Trip Stresses Long-term Support for Afghanistan, Official Says
By Jim Garamone
American Forces Press Service
WASHINGTON, May 1, 2012 President Barack Obama traveled to Afghanistan to sign the strategic partnership agreement with Afghan President Hamid Karzai and to reinforce the level of American commitment to the country, a senior administration official traveling with him said today.
U.S. President Barack Obama interacts with troops on Bagram Air Base, Afghanistan, May 2, 2012. Obama made a surprise visit to the air base, where he announced that he signed a strategic partnership agreement with Afghan President Hamid Karzai detailing the relationship between the United States and Afghanistan as the war there nears an end. U.S. Army photo by Sgt. Roland Hale
(Click photo for screen-resolution image);high-resolution image available.
A senior administration official speaking on background from Bagram Airfield in Afghanistan told reporters in a conference call that U.S. government officials negotiated with their Afghan colleagues for 20 months to hammer out the agreement. Both presidents had a goal of signing the agreement before the NATO summit in Chicago later this month, the official added.
The agreement governs the relationship between the two countries after the last U.S. combat troops leave Afghanistan at the end of 2014.
“The agreement details how the partnership will be normalized as the war draws to a responsible end,” the official said. “Just as we did in Iraq, we’re focused on building an enduring partnership with Afghanistan that strengthens Afghan sovereignty, stability and prosperity, while advancing our shared goals of defeating al-Qaida and contributing to the security of the region.”
The agreement, he noted, comes on the heels of strong progress toward U.S. goals in Afghanistan. Osama bin Laden is dead, killed exactly a year ago. Coalition, and increasingly, Afghan forces are taking the fight to the enemy.
“We believe that we have put al-Qaida on the path to defeat, and the effort today helps ensure the long-term security of Afghanistan,” the official said.
The president’s plan to responsibly end the war in Afghanistan and build a long-term relationship with the country has five elements, the official said:
-- To transition to Afghan lead by the end of 2014;
-- To train Afghan security forces to provide for the security of Afghanistan;
-- To build an enduring partnership with Afghanistan;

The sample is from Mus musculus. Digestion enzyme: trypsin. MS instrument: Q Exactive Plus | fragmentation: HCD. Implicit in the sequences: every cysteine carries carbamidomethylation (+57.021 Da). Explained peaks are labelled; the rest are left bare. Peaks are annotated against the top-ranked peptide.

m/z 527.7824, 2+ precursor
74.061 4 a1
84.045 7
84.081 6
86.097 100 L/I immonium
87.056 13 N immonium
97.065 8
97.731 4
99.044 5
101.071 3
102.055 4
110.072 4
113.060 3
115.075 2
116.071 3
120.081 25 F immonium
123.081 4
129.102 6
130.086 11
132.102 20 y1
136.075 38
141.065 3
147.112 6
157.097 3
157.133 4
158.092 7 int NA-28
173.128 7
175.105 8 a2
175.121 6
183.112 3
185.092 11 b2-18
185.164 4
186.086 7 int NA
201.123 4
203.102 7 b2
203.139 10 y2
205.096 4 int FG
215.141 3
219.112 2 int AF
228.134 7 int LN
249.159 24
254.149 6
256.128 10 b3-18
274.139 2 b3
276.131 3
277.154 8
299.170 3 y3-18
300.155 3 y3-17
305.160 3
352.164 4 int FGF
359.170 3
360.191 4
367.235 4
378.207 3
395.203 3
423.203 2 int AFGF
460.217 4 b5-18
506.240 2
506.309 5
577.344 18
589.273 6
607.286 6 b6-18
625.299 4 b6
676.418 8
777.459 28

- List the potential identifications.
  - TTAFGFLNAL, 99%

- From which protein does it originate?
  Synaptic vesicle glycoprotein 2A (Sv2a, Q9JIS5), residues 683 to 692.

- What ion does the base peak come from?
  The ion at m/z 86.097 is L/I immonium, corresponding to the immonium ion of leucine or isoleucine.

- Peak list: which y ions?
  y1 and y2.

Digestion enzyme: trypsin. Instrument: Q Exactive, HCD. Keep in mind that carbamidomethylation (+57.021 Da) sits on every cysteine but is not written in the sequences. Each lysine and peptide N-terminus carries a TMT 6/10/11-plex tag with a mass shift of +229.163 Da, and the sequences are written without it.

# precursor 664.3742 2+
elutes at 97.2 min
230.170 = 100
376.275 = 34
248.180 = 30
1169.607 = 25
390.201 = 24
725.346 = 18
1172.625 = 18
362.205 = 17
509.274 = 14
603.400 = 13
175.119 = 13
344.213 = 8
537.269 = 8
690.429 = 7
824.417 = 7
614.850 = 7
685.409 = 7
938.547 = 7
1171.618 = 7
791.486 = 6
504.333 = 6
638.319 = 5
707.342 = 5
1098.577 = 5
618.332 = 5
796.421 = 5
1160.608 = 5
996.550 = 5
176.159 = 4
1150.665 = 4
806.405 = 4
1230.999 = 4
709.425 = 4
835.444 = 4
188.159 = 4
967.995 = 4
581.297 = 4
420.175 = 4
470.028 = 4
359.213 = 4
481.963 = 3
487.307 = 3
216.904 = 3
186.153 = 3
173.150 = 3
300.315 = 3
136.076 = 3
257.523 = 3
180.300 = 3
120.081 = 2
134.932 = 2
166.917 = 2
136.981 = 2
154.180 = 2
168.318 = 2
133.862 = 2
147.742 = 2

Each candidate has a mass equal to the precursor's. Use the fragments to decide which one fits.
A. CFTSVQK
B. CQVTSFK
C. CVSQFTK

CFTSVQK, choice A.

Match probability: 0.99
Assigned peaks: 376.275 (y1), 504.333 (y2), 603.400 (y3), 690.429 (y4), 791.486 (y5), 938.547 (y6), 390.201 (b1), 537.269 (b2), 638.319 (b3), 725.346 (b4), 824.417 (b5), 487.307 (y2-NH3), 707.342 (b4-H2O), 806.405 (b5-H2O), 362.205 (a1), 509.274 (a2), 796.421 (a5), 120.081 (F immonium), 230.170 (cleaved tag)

-- To pursue reconciliation in Afghanistan; and
-- To promote regional security.
The transition to Afghan control already is under way, the official pointed out, and half the Afghan people live in areas where Afghan security forces are in the lead or moving into the lead.
“At the Chicago summit, the coalition will set the goal to have Afghan forces in the lead across the country by next year,” the official said. U.S. and coalition forces will train and assist the Afghans, but will step into a combat role only if needed, he added.
U.S. and coalition forces are training Afghans to get the job done. This year, those forces will reach 352,000 Afghan soldiers and police, and the Afghans will sustain that level for a number of years. In Chicago, NATO and its allies and the Afghans will examine the long-term number of troops and police.
The strategic partnership agreement lets the Afghans know that the United States will support them for 10 years after the last American troops leave the country, the official said. “We will continue to work with the Afghans to determine our level of support for their security forces,” said he added.
The coalition is pursuing Afghan-led reconciliation, the official told reporters. Afghan and U.S. leaders tell the Taliban that they can be part of a democratic Afghanistan if they break with al-Qaida and support the Afghan constitution, he said. There has been some success in reconciliation, he added, but those who refuse this reconciliation know they have to contend with strong Afghan security forces, backed by the United States and its allies.”
Pakistan can be an equal partner in building an international consensus for the region, the official said. “We have made it clear that the United States has no designs beyond the defeat of al-Qaida and respect for Afghan sovereignty,” he said.
Beyond 2014, the U.S. will be focused on two narrow missions: counterterrorism efforts, if it’s necessary to target al-Qaida, – and continued training of Afghan security forces inside Afghanistan, the official said.